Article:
David Borden, Executive Director,
[email protected]-- END --
Once again, fragile negotiations to bring a measure of peace to our war-torn
world are mired in uncertainty, and time is running out. If the two
parties can't come together and work things out in the next few weeks, there
might not be another such opportunity this entire year, maybe longer than
I'm talking about New Mexico. Unlike the Middle East situation (which
you might have thought I was talking about), where the two negotiating parties
are locked in a self-defeating cycle of sporadic violence, New Mexico's peace
process involves two competing political factions who have both waged a war
upon the state's own citizens for decades.
I'm talking about the Drug War, and I'm talking about bills proposed by the
Republican Governor and his Task Force that would start to roll it back.
Some of them, like syringe deregulatioin and asset forfeiture reform and
maybe even medical marijuana appear to have strong chances. But other
bills in the package, particularly those enacting marijuana decriminalization
and some sentencing reforms, are struggling and might not survive New Mexico's
whirlwind legislative session intact.
The primary stumbling block is not what you might have guessed. It's
not so much the "law and order" types who are addicted to incarceration and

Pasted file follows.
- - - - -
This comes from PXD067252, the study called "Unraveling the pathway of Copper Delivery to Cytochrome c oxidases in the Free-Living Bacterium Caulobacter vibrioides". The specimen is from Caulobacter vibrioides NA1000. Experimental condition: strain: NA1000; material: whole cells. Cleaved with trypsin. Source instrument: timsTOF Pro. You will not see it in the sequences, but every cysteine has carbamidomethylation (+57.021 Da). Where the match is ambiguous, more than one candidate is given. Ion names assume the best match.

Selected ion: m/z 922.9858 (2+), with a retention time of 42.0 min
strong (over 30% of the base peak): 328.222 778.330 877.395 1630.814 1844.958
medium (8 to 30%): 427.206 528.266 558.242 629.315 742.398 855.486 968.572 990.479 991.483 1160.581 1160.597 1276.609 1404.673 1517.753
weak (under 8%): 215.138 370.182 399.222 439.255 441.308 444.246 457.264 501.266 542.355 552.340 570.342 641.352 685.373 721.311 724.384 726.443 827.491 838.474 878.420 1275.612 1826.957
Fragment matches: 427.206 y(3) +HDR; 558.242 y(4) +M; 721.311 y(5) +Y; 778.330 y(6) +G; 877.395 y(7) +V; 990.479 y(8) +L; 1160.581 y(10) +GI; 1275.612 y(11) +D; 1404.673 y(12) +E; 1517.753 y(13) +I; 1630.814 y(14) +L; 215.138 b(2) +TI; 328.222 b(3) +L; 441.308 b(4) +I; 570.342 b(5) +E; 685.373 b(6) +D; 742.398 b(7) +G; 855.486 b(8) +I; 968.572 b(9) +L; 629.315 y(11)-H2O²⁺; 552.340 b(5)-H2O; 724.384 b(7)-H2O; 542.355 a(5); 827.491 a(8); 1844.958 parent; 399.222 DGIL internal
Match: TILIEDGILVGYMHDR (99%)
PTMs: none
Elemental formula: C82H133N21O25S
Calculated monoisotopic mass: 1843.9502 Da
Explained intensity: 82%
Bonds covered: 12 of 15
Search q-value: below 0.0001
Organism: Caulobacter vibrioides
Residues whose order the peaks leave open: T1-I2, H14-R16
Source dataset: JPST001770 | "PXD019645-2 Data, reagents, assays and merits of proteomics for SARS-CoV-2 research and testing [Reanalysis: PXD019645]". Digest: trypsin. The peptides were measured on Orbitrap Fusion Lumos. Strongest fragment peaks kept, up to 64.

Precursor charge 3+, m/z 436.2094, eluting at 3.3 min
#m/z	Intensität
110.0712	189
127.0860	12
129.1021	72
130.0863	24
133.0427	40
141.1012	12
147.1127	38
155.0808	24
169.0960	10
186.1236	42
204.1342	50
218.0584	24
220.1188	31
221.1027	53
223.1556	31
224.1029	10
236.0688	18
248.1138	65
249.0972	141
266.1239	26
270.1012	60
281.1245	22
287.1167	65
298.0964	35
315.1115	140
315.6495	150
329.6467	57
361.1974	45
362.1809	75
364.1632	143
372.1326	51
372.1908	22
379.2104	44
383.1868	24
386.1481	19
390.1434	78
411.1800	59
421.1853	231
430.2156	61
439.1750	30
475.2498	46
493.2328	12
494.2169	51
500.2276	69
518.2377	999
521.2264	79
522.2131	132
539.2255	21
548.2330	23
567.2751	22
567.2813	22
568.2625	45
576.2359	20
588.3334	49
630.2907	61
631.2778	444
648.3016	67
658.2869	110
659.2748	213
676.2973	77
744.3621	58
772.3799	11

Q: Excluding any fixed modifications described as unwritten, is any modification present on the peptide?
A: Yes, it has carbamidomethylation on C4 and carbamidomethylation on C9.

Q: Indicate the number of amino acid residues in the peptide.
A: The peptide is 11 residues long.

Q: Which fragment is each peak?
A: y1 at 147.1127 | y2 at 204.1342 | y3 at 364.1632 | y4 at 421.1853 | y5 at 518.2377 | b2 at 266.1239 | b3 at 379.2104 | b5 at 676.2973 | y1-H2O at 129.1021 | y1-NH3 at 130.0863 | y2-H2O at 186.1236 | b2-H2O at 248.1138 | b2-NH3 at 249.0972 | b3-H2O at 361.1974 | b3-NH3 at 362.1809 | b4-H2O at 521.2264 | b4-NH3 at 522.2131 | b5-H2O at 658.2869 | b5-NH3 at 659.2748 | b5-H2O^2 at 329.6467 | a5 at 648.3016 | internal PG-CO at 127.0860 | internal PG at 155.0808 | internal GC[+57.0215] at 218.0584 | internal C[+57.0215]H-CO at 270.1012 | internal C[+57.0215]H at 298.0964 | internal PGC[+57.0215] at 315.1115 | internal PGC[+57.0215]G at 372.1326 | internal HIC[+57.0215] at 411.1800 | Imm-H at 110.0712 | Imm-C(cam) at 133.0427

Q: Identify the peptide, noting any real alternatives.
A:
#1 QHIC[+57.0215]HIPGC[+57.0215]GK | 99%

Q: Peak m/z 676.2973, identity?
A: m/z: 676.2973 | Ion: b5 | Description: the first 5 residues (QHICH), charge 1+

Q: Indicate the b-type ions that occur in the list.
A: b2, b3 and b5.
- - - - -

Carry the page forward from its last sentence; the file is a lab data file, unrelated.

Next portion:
won't stop until they've locked up every man and his neighbor. It's
certain prominent Democrats in the state legislature who want Johnson's reforms
to be tied to increased spending on drug treatment programs.
Johnson has responded by offering a treatment funding bill that is significantly
larger in size than his libertarian, limited government predilections might
lead him to prefer. But it's not enough yet for some of the Democrats,
particularly Senators McSorley, Romero and House Speaker Lujan, and they are
threatening to vote against his other reforms if he doesn't come up with
tens of millions of dollars more.
Do the Democrats think that New Mexicans incarcerated during the coming year
for marijuana possession or other low-level drug offenses as a result of
the continuing drug war will be glad the Democrats held out for more treatment
funds? Do they think that paying for such wasteful incarcerations is
in the best interest of other New Mexicans?
The Democrats are most unfortunately wrong to tie support for decriminalization
and sentencing reform to treatment funds. By all means, it's an ideal
time for them to raise the issue of treatment and work to make it available.
But to threaten to torpedo New Mexico's fledgling drug war peace process
because of it is illogical, cruel and ultimately self-defeating: Every
dollar spent incarcerating nonviolent drug offenders in the unwinnable drug
war makes New Mexico, and our nation, poorer and less able to bring resources
to bear on treatment, education, health care or anything else of value to
New Mexico's Democratic leadership should stop playing political games with
drug policy reform: Too many lives are at stake.
Issue #174, 2/23/01
New Report Rakes Clinton on Imprisonment | The Coca-Go-Round: Peruvian Production Starts to Increase as Spraying Destroys Colombian Fields | Washington State Hardliners Pitch Kindler, Gentler Drug War in Bid to Preempt Deeper Reforms | New Mexico: Update on Gov. Johnson's Drug Reform Package | Feds vs. Bongs: Heads Up for Head Shops | Newsbrief: American Pilots in Firefight With Colombian Rebels | Marijuana Has Less Adverse Effect on Driving Than Alcohol, Tiredness, UK Study Says | Oakland Cannabis Buyers' Cooperative Legal Briefs Online | An Invitation to Help Repeal the Rockefeller Drug Laws | | Erratum: Three Strikes Clarification | The Reformer's Calendar | Editorial: The Peace Process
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